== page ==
So, why does Heritage Elementary School recite the Oklahoma Salute? According to Principal Davenport, she has never given the matter much thought, which is why she has kindly asked me to address this board. I think that this is a common reaction. For those raised reciting the Oklahoma Salute, it would be hard to imagine a school not reciting it. However, tradition alone is not a good argument to justify continuing any given practice. Traditions reflect our values.
I have read over the Oklahoma Salute, and I admit that I like the words in it. I like that it is short, and it emphasizes peace and unity. I think that these are values that our state needs. So why get rid of it? I believe that state pledges are not a proper place to instill these values; instead, we can teach these values through our actions. How many of you know the names of the two U.S. Senators who represent Oklahoma? How many of you can name of your elected member of the U.S. House of Representatives? Can you name your representatives from the Oklahoma State House and Senate? When is the last time you or your children have contacted a representative, a senator, or your governor to discuss an issue that will benefit, beautify, or improve Oklahomans? When is the last time that you took your children to Oklahoma City to teach your children about how government works? Who has visited the Tahlequah city council? When is the last time that you and your child have volunteered to give service?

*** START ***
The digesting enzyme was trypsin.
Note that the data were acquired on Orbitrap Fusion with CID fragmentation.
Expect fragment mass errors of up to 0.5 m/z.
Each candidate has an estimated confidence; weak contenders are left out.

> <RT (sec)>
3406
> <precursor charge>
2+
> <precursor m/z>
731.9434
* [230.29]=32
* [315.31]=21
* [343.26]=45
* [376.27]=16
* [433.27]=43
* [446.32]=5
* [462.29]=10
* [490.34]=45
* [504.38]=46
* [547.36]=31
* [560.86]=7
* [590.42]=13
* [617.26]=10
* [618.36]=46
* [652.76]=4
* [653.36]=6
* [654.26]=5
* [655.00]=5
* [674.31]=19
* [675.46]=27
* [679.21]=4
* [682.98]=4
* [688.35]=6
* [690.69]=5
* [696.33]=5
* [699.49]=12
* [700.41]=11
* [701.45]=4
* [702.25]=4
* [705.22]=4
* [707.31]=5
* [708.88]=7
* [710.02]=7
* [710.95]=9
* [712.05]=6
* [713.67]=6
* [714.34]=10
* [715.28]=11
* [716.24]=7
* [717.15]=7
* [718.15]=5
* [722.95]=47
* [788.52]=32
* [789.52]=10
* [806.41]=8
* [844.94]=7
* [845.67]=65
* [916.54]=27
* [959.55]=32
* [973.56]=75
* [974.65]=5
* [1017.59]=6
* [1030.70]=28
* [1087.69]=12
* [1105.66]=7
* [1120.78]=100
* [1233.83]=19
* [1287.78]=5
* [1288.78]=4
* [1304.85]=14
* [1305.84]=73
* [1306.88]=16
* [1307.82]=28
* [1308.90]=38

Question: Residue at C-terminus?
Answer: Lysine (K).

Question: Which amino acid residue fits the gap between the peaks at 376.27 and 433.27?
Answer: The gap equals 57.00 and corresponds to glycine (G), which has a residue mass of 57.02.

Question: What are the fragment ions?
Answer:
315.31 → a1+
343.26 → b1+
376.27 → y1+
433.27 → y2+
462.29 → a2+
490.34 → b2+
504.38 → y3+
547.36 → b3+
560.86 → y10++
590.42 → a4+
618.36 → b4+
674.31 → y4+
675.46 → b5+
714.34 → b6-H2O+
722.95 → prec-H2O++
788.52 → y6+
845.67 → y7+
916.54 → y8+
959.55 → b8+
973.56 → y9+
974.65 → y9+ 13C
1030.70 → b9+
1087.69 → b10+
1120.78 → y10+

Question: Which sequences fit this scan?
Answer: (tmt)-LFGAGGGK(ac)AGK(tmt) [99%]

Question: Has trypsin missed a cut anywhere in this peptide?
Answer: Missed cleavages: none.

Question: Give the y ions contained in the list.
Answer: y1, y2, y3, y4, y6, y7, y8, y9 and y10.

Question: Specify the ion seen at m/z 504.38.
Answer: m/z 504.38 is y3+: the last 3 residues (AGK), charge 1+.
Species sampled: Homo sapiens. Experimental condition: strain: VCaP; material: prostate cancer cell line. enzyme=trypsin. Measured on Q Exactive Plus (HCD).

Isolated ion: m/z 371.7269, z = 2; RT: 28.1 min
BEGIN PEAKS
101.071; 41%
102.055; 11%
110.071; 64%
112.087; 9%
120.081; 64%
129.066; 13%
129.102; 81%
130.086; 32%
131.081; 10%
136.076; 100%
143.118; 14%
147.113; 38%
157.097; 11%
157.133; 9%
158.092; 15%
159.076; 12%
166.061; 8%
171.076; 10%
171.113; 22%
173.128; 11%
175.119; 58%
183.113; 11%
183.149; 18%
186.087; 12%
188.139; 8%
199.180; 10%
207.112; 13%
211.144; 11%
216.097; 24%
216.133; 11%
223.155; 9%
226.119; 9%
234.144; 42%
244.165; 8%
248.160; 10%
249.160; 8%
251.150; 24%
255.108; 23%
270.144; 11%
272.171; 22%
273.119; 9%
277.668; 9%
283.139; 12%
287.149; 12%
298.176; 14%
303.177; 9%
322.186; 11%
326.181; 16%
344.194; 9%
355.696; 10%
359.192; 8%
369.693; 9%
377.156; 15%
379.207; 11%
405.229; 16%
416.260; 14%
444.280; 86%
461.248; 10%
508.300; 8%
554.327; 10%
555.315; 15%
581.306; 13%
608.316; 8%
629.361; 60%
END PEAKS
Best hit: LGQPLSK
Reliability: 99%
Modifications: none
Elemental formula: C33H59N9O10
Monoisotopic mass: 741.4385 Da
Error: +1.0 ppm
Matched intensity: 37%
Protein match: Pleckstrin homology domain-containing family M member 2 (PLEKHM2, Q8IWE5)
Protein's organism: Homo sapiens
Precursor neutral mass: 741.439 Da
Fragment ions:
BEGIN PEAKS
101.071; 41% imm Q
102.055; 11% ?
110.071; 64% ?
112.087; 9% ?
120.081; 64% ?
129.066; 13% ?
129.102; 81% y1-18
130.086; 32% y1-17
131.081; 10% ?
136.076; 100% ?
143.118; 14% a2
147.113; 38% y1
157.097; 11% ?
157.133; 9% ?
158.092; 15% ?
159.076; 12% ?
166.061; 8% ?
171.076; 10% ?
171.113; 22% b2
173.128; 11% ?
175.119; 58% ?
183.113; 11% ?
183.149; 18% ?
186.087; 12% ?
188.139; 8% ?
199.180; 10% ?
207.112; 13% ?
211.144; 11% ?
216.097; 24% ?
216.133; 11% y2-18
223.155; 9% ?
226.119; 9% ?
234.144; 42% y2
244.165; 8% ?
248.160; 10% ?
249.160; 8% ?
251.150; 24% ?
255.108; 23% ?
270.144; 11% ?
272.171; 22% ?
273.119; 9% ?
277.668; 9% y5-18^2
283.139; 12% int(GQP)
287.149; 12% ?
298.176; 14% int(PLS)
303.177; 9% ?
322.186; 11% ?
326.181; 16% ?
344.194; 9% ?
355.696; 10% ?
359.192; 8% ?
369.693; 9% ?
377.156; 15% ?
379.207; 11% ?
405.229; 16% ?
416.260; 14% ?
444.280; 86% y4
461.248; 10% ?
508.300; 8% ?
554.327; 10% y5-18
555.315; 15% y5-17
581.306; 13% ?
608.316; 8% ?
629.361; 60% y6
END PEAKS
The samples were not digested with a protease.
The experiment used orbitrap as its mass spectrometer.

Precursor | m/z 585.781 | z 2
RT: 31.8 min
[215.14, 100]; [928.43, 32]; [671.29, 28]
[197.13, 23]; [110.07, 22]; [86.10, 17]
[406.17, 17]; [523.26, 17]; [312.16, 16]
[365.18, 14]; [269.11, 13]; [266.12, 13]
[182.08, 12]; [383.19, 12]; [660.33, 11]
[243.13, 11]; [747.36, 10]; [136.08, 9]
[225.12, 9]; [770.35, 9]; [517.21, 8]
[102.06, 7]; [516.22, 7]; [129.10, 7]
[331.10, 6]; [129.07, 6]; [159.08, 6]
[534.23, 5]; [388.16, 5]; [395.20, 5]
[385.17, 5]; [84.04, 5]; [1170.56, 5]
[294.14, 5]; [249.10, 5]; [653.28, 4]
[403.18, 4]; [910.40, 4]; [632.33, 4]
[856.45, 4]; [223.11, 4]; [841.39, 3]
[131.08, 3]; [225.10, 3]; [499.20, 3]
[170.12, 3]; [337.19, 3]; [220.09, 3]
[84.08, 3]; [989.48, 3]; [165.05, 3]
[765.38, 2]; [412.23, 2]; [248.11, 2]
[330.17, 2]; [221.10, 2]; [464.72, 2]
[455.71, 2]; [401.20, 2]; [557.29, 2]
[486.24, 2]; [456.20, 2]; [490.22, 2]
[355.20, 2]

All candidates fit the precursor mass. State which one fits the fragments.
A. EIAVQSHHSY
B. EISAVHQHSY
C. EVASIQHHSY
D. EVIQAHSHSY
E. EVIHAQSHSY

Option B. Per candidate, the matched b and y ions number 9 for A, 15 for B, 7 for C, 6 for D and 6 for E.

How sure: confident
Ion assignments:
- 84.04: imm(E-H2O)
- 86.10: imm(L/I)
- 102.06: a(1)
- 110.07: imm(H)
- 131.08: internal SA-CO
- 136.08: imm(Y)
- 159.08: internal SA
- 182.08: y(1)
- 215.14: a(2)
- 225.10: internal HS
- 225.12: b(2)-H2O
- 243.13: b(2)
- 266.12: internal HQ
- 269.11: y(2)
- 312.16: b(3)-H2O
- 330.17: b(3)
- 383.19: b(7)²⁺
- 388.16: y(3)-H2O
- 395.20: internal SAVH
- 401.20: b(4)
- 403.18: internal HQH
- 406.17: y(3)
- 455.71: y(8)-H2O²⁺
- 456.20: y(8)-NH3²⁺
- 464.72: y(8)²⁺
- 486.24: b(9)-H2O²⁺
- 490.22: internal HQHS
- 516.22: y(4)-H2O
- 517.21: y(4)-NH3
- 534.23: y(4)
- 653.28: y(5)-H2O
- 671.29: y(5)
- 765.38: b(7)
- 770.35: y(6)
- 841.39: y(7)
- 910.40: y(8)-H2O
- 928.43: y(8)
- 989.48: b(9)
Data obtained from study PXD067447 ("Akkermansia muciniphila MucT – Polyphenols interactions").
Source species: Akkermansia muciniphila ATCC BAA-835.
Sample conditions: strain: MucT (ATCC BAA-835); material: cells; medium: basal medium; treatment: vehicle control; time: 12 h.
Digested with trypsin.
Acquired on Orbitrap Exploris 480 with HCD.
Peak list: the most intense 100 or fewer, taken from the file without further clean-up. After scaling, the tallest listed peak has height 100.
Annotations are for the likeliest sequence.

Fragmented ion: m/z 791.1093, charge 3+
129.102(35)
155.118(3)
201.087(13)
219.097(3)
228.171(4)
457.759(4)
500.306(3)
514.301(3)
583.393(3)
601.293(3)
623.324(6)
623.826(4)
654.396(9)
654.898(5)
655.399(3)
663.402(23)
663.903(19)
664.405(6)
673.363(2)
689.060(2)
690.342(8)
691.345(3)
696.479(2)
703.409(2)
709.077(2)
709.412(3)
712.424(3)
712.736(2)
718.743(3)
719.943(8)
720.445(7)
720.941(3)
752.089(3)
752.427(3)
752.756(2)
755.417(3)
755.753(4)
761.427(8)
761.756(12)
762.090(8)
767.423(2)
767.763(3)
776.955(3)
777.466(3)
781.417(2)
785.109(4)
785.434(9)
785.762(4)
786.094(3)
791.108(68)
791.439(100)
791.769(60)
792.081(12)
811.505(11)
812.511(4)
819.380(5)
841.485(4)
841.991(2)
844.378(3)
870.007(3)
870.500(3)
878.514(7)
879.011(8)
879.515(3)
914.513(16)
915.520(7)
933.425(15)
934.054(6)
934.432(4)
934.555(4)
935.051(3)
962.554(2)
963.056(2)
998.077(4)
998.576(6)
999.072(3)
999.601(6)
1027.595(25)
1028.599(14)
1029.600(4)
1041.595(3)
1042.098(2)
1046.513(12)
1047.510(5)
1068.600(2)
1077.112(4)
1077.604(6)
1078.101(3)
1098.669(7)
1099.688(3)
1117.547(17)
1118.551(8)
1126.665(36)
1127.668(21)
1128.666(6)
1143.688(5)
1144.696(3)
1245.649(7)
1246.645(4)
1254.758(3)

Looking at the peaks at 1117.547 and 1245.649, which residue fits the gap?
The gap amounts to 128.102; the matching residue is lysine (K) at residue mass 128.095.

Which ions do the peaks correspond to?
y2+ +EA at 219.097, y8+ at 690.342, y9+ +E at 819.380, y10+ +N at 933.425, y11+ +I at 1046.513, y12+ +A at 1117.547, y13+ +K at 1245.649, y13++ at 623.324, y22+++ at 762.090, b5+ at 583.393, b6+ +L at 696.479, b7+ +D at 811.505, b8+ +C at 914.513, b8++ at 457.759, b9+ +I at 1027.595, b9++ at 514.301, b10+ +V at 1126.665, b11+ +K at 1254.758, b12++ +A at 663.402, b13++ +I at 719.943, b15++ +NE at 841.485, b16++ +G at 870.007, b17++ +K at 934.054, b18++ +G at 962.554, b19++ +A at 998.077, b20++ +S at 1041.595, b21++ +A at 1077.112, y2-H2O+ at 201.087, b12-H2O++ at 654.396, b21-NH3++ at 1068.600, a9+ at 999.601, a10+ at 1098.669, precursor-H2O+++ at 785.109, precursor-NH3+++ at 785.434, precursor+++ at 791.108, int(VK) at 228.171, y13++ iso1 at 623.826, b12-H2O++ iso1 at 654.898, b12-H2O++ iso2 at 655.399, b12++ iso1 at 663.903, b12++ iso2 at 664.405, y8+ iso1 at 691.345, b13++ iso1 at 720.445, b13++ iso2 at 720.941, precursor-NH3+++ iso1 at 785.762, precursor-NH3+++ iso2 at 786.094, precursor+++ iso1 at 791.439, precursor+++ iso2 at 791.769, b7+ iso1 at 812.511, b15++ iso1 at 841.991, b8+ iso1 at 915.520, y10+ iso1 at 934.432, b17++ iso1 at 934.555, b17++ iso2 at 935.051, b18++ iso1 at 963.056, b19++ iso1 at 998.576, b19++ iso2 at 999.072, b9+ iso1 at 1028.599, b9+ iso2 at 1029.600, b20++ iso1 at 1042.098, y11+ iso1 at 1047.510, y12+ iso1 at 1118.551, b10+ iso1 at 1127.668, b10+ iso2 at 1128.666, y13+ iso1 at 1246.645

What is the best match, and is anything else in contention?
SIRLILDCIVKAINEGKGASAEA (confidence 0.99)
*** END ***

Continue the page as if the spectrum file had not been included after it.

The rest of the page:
I’d suggest an activity that would literally unite Heritage Elementary with the community. Sidewalks are sorely needed along Southridge Road to ensure the safety of walkers. Such a trail would also connect walkers, runners, bikers, and commuters from all over the Southridge to Heritage School, extending to the main highway. I would love to see a child-led effort to petition the Tahlequah government in order to ensure public safety and unify the Southridge neighborhood with Heritage Elementary School.
Are state pledges intrinsically evil and bad for society? I don’t think so. I am not offended by them, but I am uncomfortable with them because I feel that they are not needed. I believe that they are wasteful aggrandizement of state arrogance, and that they distract from the Pledge of Allegiance. Ultimately, before I am an Oklahoman, I am an American, and the American flag is the only symbol to which I am willing to pledge my allegiance. I recognize that people and symbols change over time, and that Oklahoma is not the Indian-killing state that it used to be. I am proud to be an Oklahoman, and I hope to make Oklahoma a better place than where I found it. I do not believe that it is not OK to force a pledge of unity to Oklahoma children when not all Oklahoma families feel particularly united with what the Oklahoma flag stands for. My children may not be compelled to recite the Oklahoma pledge, but because it plays on the loudspeaker they cannot escape it. They also cannot escape the possible scorn that comes with being the only child who chooses to not recite the salute or pledge. With this pretense, that I would encourage Heritage Elementary School to cease the quotidian recitation of the Oklahoma Salute.